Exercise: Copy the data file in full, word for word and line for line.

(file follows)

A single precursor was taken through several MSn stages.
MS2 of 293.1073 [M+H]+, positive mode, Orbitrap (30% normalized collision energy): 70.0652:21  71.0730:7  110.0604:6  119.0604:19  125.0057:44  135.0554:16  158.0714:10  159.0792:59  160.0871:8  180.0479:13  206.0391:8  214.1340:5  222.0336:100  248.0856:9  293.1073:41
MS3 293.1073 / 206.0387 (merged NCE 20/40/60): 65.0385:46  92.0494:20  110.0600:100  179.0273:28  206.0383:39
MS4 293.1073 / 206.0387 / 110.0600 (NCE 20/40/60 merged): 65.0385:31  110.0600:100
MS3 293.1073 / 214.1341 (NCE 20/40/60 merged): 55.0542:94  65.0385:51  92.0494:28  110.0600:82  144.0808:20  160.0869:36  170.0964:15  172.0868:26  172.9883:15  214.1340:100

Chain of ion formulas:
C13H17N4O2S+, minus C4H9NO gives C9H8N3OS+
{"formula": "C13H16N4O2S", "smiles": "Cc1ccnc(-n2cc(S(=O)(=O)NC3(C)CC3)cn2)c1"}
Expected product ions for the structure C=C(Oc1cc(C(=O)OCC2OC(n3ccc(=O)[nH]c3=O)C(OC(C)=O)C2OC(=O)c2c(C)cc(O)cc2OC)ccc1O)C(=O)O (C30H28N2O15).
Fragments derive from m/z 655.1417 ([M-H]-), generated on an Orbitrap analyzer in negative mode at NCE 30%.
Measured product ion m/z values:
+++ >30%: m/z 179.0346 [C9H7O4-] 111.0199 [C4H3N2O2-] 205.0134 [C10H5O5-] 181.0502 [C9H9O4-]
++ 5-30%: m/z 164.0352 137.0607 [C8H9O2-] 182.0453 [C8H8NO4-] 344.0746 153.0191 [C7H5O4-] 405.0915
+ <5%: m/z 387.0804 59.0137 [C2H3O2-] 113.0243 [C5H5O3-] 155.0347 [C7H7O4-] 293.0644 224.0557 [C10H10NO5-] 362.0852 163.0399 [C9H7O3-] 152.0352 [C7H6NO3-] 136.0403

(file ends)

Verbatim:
A single precursor was taken through several MSn stages.
MS2 of 293.1073 [M+H]+, positive mode, Orbitrap (30% normalized collision energy): 70.0652:21  71.0730:7  110.0604:6  119.0604:19  125.0057:44  135.0554:16  158.0714:10  159.0792:59  160.0871:8  180.0479:13  206.0391:8  214.1340:5  222.0336:100  248.0856:9  293.1073:41
MS3 293.1073 / 206.0387 (merged NCE 20/40/60): 65.0385:46  92.0494:20  110.0600:100  179.0273:28  206.0383:39
MS4 293.1073 / 206.0387 / 110.0600 (NCE 20/40/60 merged): 65.0385:31  110.0600:100
MS3 293.1073 / 214.1341 (NCE 20/40/60 merged): 55.0542:94  65.0385:51  92.0494:28  110.0600:82  144.0808:20  160.0869:36  170.0964:15  172.0868:26  172.9883:15  214.1340:100

Chain of ion formulas:
C13H17N4O2S+, minus C4H9NO gives C9H8N3OS+
{"formula": "C13H16N4O2S", "smiles": "Cc1ccnc(-n2cc(S(=O)(=O)NC3(C)CC3)cn2)c1"}
Expected product ions for the structure C=C(Oc1cc(C(=O)OCC2OC(n3ccc(=O)[nH]c3=O)C(OC(C)=O)C2OC(=O)c2c(C)cc(O)cc2OC)ccc1O)C(=O)O (C30H28N2O15).
Fragments derive from m/z 655.1417 ([M-H]-), generated on an Orbitrap analyzer in negative mode at NCE 30%.
Measured product ion m/z values:
+++ >30%: m/z 179.0346 [C9H7O4-] 111.0199 [C4H3N2O2-] 205.0134 [C10H5O5-] 181.0502 [C9H9O4-]
++ 5-30%: m/z 164.0352 137.0607 [C8H9O2-] 182.0453 [C8H8NO4-] 344.0746 153.0191 [C7H5O4-] 405.0915
+ <5%: m/z 387.0804 59.0137 [C2H3O2-] 113.0243 [C5H5O3-] 155.0347 [C7H7O4-] 293.0644 224.0557 [C10H10NO5-] 362.0852 163.0399 [C9H7O3-] 152.0352 [C7H6NO3-] 136.0403